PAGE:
Key Information About the Properties Exhibited By Metalloids

Metalloid Properties
Metalloids have properties that are intermediate to those of metals and non-metals. Read on to know what they are...
Did You Know?
The chemical reactivity of a metalloid depends on the substance it reacts with. These elements behave like non-metals when reacting with metals. However, when reacting with non-metals, they exhibit chemical properties similar to those of metals.

The periodic table of elements was the brain child of Dmitri Ivanovich Mendeleev. He was a Russian chemist who proposed his version of the periodic table in 1864. Mendeleev found that several elements that shared similar properties, occurred at regular intervals on the periodic table. He sorted the elements on the periodic table into three major categories - metals, non-metals and metalloids. In this article, we shall learn more about metalloids and their properties.

Characteristics of Metalloids

Boron (2,3)
Metalloids are those chemical elements that exhibit properties of both metals and non-metals. Since elements with similar properties are placed together in the periodic table, all metalloids are placed together between the metals and non-metals.

Metalloid is a term that is derived from the Latin word, metallum which means 'metal', and the Greek word oeides which means 'sort of'. There are seven metalloids, and they are placed in the groups 13, 14, 15, 16 and 17, in the p block of the periodic table. They are separated from the metals and non-metals by a zig-zag line, known as the 'amphoteric line'. Metalloids in the periodic table include Boron (B), Silicon (Si), Germanium (Ge), Arsenic (Ar), Antimony (Sb), and Tellurium (Te).

Physical Properties

Here are the general physical properties exhibited by metalloids. Refer to the images inside the boxes, for the electronic configuration of each.

Metalloids are solids at room temperature.
Silicon (2,8,4)

They are lustrous i.e. they have a shiny surface like metals.

Some of them are ductile in nature and can be drawn into pipes and wires.

They are fair conductors of heat and electricity, but not as good as metals. Hence, they are also known as semi-conductors. Metalloids like boron, germanium, and arsenic are used as dopants in glasses for use in semiconductor chips.

They are usually brittle in nature.

These elements mostly exist in several allotropic forms.

The density of metalloids is lower than that of poor metals, but higher than that of non-metals.
Germanium (2,8,18,4)

The temperature coefficient of resistance can be positive (arsenic and antimony) or negative (boron, silicon, germanium, tellurium) for metalloids.

They have an open crystal structure, as opposed to the closed crystal structure of metals.

They have abnormally high values of enthalpy of fusion.

They exhibit electrical conductivity even in the liquid form.

In metalloids, fewer valence electrons are available as "free electrons".

Chemical Properties

Metalloids tend to have an intermediate property between metals and non-metals. Given below are some general chemical properties of metalloids.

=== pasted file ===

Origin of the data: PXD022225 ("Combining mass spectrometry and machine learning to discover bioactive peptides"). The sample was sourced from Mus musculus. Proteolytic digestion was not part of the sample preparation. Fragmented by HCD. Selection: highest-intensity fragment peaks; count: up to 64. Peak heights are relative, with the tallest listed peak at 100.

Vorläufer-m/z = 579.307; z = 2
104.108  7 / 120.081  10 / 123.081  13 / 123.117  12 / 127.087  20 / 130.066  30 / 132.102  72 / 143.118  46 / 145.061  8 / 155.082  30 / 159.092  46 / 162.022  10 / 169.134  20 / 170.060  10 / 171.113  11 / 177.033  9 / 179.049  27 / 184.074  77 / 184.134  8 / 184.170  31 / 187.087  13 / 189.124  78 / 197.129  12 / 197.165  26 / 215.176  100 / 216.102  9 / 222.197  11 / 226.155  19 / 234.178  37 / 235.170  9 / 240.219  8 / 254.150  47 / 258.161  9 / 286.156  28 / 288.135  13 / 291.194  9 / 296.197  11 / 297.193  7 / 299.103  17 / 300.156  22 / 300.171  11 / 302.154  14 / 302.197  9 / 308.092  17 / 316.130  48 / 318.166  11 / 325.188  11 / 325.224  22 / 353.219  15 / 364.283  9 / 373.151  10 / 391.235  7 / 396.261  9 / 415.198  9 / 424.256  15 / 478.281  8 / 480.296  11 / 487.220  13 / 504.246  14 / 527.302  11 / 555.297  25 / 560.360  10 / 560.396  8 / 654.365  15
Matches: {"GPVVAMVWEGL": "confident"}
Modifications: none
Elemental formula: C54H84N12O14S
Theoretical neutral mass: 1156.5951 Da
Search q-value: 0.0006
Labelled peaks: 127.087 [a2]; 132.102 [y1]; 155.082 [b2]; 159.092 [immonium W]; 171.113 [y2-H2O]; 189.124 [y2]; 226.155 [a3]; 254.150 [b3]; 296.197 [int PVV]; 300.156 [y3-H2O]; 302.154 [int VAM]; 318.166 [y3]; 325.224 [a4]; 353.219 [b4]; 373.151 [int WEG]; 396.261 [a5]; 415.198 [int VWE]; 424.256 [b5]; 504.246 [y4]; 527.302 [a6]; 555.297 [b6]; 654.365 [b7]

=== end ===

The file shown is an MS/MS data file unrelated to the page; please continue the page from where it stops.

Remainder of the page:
Arsenic (2,8,18,5)

In a standard periodic table layout, you will observe that the metalloids that are placed on the upper right side of the diagonal line through the p-block, display increasing non-metallic behavior. However, those placed to the lower left of the line are more metallic in character. This diagonal line is called the 'stair-step' or 'staircase'.

The general chemical behavior of metalloids is similar to that of non-metals.

Many metalloids have multiple of oxidation states or valences. However, in most chemical reactions, they may behave either as metals or non-metals.

The metalloids usually form amphoteric oxides. The oxides formed by metals are basic oxides, while non-metals generally form acidic oxides.

Antimony (2,8,18,18,5)
The ionization energy of metalloids is higher than that of metals, but lower than that of non-metals.

Many metalloids have different allotropes. For a given metalloid, one of its allotrope may react as a metal and the other allotrope may behave as a non-metal. For example, carbon in its diamond allotrope acts like a true non-metal and is a bad conductor of electricity, but its graphite allotrope is a fairly good electrical conductor.

Allotropes of tin, phosphorous and bismuth exhibit borderline behavior.

Metalloids form anions (negatively charged ions) in water.

These elements can form ionic as well as covalent bonds.

The oxidation number for metalloids can be positive or negative.
Tellurium (2,8,18,18,6)

Metalloids can react with metals to form alloys.

The oxides of metalloids are weakly acidic. They are amorphous and when heated beyond a certain temperature, which is known as the glass transition temperature), form glass.

The halides of metalloids are soluble in organic solvents.

Metalloids form covalent hydrides that are volatile.

Some metalloids (boron, silicon, arsenic, and selenium) can form organometallic compounds, which are compounds that contain covalent bonds between a metal and carbon atoms.

This was some basic information related to the properties of metalloids. Hope this article has helped you learn about this unique cluster of elements in the periodic table.